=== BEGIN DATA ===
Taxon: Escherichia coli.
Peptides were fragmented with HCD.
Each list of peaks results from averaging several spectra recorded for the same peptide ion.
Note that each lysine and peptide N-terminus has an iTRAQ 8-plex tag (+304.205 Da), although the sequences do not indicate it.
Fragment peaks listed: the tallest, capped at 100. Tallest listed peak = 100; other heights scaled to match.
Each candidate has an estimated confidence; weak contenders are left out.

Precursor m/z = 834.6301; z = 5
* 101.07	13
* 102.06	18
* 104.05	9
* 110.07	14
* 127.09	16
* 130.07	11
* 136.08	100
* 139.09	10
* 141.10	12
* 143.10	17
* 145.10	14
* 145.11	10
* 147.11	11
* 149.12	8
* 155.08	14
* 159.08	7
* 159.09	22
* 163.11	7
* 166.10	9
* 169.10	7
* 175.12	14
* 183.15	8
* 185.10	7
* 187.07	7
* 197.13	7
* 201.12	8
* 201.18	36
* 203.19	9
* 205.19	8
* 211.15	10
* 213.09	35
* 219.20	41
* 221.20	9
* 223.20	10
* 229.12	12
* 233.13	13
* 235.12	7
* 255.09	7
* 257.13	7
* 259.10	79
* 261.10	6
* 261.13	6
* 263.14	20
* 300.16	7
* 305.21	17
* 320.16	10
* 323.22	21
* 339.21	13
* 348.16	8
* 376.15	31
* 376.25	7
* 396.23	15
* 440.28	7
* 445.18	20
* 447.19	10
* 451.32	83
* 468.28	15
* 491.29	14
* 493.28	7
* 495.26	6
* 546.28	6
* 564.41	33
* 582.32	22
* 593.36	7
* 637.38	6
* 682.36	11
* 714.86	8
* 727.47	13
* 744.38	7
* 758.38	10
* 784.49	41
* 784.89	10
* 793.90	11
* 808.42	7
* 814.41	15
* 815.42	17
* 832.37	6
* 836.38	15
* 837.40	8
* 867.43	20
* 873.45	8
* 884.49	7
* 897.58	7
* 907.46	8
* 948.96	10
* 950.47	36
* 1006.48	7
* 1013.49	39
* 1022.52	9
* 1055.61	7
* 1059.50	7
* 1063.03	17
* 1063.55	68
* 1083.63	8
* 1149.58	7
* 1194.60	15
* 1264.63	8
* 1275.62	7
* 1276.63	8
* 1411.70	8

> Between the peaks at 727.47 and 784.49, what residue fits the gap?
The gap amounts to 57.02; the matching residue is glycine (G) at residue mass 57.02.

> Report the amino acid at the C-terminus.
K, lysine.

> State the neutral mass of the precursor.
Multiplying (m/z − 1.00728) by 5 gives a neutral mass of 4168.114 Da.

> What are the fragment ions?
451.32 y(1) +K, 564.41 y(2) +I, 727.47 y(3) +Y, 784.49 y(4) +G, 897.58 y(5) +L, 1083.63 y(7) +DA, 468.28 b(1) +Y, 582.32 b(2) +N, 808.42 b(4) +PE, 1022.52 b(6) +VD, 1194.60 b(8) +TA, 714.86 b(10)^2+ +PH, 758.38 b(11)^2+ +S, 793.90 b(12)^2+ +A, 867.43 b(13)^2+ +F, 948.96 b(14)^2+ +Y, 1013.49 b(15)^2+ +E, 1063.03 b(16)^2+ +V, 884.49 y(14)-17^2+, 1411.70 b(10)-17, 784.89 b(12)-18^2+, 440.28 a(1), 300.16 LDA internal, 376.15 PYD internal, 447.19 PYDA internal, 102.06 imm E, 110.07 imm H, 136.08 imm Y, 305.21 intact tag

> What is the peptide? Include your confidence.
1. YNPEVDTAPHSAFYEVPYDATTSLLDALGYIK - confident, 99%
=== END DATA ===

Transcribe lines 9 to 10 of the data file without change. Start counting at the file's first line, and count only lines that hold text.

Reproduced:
* 102.06	18
* 104.05	9